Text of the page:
American the Beautiful? Going to AU in Trump’s America
BY: THERY SANON
Since Donald Trump was elected president, a lot has happened at American University: violence, flag burning, racism and general discontent have been some of themes associated with the flood of emotion at AU that formed as a reaction to the election results. Two weeks later, the aggression that we saw in the first two days after Election Day has dissipated, the dust has settled and everything is starting to go back to normal — or is it?
I’ve attended AU for about two and a half years now, and ,walking through the campus, I can understand why people would think that everything is normal. Everyone is still going about their daily lives like normal. From students still squadding up for power study sessions in the Mary Graydon Center to different organizations and clubs tabling on the quad, it’s almost like we never even had a major conflict over the election. Students are still out partying and enjoying life in Washington, D.C. The only real visible change around here has been the fluctuating weather. Students and faculty are still getting along to the best of their abilities, and everyone is gearing up for Thanksgiving Break.
While everything may look normal, AU has changed — not in the massive, sweeping way but in a low-key, subtle way. One major change has been across social media. Before the election, someone can open up their Facebook and Twitter accounts, and see people loving their internships, having fun in the city or just watching random celebrities being weird. Since the election, it feels like every other status update or tweet has been about one of the following:
Anything along the lines of “Trump will never be my President”
People saying they won’t calm down
Someone un-friending all of their “ignorant fb friends who voted for Trump”
Someone reporting on every time Trump has breathed
Trump supporters calling liberals “crybabies” and telling them to get over it
I can keep this list going, but the main point is that everyone and their mother has turned this election into a giant social media crusade. Students are really ending friendships over their opinions, and a lot of people’s “true colors” are coming out. Twitter fingers have been FLYING lately. But at least we’ve got one of the greatest memes of all time out of it:
Another change that has occurred has been in the general sensitivity of the student body. It’s weird to think about it this way, but last month, Trump was the biggest joke on campus. I know many people, including myself, who constantly cracked jokes about the latest Trump gaffe on the campaign trail. Post-election, whenever someone says anything about him — funny or not — it’s the equivalent of slapping at least half of the room in the face. The tension is real.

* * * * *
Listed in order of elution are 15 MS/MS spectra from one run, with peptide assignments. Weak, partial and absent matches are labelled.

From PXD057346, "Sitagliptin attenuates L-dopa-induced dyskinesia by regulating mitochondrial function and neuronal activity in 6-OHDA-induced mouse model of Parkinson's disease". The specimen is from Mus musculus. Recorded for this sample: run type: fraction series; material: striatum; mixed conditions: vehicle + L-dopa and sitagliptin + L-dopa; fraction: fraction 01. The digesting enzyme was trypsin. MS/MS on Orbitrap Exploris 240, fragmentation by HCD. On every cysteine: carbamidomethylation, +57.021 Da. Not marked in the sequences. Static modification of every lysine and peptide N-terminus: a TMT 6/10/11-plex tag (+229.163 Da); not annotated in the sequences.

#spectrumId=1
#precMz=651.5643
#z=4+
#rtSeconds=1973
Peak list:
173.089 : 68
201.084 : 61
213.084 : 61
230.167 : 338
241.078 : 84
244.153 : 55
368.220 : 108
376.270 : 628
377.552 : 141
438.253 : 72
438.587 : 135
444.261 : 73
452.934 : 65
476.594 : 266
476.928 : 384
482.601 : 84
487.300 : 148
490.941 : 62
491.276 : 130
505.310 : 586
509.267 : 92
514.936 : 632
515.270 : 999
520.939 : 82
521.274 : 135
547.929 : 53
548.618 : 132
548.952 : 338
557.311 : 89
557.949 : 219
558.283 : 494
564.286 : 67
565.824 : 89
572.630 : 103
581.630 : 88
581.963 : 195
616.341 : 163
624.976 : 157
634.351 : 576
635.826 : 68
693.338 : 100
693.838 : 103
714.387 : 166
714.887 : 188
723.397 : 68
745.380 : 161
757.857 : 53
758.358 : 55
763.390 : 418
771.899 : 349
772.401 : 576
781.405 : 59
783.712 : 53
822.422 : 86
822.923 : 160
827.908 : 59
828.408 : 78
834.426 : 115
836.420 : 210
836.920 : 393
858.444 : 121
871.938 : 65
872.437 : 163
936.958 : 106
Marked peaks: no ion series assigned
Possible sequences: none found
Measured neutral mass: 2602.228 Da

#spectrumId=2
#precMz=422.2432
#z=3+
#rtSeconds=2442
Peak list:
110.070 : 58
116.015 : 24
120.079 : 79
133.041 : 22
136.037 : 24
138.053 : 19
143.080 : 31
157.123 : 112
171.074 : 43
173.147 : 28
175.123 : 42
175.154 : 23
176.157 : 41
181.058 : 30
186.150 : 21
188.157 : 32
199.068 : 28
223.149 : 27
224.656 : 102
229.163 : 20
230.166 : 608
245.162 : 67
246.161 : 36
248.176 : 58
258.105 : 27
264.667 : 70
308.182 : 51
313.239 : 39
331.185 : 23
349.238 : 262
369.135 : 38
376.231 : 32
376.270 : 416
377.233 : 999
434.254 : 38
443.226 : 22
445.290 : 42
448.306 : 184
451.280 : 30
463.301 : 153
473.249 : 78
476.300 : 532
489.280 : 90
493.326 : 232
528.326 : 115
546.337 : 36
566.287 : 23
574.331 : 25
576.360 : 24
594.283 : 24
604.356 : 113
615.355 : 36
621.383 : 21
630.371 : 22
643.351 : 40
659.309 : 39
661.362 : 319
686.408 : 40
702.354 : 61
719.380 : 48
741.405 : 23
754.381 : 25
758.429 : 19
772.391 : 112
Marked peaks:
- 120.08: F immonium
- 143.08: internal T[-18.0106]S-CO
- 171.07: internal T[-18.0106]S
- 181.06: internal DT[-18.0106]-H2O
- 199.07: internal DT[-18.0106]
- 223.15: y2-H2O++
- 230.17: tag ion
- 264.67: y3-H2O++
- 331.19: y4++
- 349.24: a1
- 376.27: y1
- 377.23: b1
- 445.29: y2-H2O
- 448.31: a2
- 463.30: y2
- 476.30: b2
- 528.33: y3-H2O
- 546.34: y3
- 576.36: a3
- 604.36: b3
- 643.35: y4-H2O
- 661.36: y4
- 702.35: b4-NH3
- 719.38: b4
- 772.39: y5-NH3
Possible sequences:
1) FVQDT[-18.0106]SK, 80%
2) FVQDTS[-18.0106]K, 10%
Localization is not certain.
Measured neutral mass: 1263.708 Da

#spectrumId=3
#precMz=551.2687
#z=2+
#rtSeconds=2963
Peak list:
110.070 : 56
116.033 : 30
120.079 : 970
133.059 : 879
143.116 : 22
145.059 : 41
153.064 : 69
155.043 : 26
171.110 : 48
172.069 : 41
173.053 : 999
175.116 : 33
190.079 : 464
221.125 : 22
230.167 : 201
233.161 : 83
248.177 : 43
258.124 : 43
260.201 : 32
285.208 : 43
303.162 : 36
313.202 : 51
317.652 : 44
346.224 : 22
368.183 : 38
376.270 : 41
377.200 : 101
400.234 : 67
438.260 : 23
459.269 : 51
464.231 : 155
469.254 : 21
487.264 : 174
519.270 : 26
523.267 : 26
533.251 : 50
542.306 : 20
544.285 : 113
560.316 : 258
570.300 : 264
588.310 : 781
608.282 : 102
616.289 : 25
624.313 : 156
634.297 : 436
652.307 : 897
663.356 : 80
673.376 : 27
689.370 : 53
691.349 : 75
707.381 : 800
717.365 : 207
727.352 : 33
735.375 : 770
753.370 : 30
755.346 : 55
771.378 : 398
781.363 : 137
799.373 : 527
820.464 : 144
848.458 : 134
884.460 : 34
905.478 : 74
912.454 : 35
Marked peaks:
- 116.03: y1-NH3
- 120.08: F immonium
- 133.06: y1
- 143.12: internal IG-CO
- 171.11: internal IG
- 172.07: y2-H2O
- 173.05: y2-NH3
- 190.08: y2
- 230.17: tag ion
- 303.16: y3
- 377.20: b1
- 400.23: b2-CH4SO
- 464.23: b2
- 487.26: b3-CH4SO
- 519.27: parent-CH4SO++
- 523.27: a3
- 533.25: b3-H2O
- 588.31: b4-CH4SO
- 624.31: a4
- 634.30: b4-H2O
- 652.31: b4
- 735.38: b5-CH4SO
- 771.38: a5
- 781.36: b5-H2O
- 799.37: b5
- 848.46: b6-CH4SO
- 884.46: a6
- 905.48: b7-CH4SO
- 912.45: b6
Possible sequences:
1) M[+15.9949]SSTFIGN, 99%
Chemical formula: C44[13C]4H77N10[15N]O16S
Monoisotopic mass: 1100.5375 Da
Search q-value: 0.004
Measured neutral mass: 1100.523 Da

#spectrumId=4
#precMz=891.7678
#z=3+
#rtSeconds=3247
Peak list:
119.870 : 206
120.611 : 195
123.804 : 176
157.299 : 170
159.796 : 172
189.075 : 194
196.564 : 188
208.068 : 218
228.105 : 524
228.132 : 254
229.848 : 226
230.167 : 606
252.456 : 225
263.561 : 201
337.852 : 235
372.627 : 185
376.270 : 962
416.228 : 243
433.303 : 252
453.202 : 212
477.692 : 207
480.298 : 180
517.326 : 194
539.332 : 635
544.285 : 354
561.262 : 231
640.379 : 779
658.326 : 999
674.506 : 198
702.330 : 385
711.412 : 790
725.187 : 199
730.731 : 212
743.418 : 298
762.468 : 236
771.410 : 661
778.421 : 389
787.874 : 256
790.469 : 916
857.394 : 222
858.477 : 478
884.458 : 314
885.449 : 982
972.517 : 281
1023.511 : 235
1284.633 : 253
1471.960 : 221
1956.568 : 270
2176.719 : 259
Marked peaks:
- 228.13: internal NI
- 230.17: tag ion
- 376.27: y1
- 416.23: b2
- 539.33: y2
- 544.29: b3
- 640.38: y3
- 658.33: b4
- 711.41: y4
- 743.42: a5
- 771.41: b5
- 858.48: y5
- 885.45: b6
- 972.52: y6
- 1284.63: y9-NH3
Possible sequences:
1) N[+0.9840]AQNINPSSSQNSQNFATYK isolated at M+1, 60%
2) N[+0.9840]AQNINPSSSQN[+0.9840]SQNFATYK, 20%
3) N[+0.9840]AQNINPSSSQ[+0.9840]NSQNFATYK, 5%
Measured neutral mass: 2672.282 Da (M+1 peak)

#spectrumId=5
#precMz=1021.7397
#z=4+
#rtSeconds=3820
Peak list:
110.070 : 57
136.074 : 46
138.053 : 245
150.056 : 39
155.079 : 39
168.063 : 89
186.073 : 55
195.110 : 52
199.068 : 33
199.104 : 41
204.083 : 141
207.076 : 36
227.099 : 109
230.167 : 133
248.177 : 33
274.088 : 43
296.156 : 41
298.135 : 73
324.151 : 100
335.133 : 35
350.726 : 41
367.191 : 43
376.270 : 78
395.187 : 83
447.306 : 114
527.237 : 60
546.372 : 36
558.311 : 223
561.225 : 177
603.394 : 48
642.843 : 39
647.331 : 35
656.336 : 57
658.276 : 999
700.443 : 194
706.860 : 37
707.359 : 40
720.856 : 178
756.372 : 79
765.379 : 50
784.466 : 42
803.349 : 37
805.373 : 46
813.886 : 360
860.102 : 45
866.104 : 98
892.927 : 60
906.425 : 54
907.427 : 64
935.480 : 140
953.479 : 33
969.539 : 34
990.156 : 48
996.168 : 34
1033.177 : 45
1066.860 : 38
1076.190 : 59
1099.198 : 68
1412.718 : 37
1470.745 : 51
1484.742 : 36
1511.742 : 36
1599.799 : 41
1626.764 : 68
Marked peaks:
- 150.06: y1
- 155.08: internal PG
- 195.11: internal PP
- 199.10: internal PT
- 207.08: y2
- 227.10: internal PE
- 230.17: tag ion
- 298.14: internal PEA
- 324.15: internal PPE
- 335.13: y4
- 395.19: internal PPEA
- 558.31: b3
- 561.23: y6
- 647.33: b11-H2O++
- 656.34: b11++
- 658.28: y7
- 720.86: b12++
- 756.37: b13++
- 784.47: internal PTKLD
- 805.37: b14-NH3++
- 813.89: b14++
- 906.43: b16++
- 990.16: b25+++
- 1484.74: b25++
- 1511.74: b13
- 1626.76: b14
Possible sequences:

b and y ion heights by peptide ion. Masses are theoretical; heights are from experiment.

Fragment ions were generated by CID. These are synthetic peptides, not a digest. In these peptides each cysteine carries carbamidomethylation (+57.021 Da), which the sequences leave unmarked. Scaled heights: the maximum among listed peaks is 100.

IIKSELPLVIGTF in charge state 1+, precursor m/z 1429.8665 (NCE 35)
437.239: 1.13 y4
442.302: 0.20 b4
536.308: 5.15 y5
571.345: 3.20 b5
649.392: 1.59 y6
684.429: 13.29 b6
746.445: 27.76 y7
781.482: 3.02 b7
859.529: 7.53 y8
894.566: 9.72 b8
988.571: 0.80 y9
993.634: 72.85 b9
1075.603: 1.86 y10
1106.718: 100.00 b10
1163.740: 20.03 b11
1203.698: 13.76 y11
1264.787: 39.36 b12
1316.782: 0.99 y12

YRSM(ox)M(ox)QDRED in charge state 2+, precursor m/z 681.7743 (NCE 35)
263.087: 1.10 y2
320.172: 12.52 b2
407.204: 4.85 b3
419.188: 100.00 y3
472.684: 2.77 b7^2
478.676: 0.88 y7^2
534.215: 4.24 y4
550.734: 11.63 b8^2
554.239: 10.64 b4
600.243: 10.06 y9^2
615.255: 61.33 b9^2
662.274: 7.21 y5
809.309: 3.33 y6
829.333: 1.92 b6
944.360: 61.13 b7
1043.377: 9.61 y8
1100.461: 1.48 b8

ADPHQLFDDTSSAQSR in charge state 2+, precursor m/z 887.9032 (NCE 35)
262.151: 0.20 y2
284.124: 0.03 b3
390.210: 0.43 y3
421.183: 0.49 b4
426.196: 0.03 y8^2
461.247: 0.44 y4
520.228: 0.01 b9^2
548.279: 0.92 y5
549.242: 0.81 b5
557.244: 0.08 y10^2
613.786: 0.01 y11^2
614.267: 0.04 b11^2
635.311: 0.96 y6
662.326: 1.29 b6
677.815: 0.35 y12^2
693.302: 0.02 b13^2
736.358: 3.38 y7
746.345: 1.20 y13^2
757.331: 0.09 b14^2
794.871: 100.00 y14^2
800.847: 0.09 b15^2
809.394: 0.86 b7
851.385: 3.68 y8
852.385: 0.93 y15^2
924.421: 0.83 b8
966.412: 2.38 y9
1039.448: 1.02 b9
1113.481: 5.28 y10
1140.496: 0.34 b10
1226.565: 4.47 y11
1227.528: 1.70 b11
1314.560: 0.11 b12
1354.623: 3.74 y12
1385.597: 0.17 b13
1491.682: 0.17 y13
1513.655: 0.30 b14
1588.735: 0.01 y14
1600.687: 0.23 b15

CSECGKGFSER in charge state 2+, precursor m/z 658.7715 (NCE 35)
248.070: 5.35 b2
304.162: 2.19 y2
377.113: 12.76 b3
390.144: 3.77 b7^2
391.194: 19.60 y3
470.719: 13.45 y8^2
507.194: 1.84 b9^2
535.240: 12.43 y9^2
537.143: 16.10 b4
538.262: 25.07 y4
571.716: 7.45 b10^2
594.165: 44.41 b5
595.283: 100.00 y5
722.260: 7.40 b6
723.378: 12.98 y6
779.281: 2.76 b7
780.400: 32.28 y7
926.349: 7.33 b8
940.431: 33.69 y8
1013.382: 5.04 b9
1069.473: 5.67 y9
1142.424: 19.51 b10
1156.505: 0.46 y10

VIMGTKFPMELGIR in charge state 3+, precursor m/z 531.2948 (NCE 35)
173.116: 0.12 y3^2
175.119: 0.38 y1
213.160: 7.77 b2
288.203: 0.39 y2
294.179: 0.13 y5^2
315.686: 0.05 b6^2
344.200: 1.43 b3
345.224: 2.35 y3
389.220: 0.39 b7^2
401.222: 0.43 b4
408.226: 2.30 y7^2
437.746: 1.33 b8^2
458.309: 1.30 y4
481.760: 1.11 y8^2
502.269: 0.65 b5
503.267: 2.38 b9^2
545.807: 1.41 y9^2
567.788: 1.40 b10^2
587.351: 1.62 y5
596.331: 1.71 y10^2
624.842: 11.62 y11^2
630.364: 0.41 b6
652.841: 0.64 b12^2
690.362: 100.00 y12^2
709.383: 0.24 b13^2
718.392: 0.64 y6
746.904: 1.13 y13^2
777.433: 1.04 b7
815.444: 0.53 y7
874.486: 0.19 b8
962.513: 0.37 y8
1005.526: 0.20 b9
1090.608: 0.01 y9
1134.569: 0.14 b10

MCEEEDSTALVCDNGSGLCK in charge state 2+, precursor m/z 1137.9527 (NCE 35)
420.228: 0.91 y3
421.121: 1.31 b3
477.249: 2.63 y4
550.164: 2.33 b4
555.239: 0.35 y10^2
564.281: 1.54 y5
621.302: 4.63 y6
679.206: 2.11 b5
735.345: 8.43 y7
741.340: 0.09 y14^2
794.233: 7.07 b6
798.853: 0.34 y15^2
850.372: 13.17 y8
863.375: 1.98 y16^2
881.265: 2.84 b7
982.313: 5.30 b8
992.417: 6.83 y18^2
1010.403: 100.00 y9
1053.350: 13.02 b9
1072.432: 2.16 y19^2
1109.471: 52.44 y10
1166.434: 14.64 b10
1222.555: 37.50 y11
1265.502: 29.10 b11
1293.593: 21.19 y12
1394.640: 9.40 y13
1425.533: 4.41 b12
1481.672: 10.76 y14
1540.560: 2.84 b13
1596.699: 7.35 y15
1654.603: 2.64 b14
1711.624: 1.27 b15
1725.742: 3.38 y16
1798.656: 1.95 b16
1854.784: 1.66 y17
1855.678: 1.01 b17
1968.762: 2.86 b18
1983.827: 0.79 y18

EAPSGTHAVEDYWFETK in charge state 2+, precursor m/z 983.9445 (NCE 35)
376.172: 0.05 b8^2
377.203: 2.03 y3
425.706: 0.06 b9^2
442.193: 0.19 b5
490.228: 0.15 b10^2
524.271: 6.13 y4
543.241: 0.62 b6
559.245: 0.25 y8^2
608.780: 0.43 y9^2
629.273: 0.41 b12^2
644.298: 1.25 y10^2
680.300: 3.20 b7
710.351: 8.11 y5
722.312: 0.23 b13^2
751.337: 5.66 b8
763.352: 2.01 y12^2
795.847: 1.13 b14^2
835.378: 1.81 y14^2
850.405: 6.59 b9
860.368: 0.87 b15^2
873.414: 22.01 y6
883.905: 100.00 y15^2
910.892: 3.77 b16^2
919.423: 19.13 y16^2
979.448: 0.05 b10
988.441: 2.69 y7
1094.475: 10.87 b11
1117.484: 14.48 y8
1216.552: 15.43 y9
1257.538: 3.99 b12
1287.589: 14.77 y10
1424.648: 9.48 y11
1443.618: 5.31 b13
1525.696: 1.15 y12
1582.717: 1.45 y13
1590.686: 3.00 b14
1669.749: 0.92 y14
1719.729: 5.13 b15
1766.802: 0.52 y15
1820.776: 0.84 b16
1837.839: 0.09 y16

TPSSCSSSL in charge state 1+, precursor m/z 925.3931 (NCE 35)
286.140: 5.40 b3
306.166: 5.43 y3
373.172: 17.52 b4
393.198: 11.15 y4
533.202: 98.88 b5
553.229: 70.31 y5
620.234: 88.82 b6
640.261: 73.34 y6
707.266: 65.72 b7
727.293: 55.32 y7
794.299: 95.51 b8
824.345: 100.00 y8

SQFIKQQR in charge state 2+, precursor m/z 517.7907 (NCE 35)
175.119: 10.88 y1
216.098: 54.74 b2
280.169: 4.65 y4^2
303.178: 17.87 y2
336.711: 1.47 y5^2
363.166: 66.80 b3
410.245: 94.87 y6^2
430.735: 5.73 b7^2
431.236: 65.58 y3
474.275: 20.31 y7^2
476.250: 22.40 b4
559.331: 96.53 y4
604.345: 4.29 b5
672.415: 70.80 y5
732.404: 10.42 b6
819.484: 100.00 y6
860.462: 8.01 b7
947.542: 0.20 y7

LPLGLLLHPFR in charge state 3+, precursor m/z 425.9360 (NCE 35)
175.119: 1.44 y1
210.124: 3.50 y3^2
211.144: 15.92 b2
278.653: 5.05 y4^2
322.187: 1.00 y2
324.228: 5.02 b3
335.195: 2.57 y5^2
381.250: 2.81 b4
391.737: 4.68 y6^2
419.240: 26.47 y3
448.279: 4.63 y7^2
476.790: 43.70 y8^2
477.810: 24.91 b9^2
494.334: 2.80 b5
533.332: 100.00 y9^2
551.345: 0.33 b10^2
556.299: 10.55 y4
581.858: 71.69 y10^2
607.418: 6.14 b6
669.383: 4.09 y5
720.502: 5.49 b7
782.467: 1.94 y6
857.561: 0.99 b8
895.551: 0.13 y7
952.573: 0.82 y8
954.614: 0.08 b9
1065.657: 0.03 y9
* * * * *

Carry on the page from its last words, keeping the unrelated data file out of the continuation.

A few weeks ago, I was at a party and heard someone crack a Trump joke; the whole party started cracking up. I went to a party after the election, and the same exact thing happened, but I swear the room got so silent you could hear a pin drop. A couple of folks actually left afterwards. People are losing their chill and starting arguments over the smallest things. Winter break cannot come any sooner.
What's worse is that people are just being less courteous to each other lately. We went from a fully accepting community to students coming after each other for no particular reason. People aren’t even holding doors for each other anymore, and classroom debates are turning into personal attacks. It’s not a good look: people have differing opinions, but that shouldn’t make us less decent as human beings.
Not all of the change has been bad though. One positive change that I’ve been seeing is that all of AU’s cultural groups have been coming out in full force. From the Latin and American Student Organization and Caribbean Circle getting several food trucks on the quad to the Miss African Student Organization pageant, all of the minority groups on campus have been using this period of uncertainty and confusion to come together as one family —it's pretty dope. This isn’t just race-related groups either, there have been many events put on by organizations like Her Campus and AU Queers and Allies.
It is too early to really tell whether this change is going to last. While nobody is running through the quad flipping tables over, this subtle mood change seems like the calm before the storm. One can only hope that this is the last of the post-election blues. But hey, Trump’s going to be president. Anything is possible.
Cover: (Common Good/WikiMedia Commons)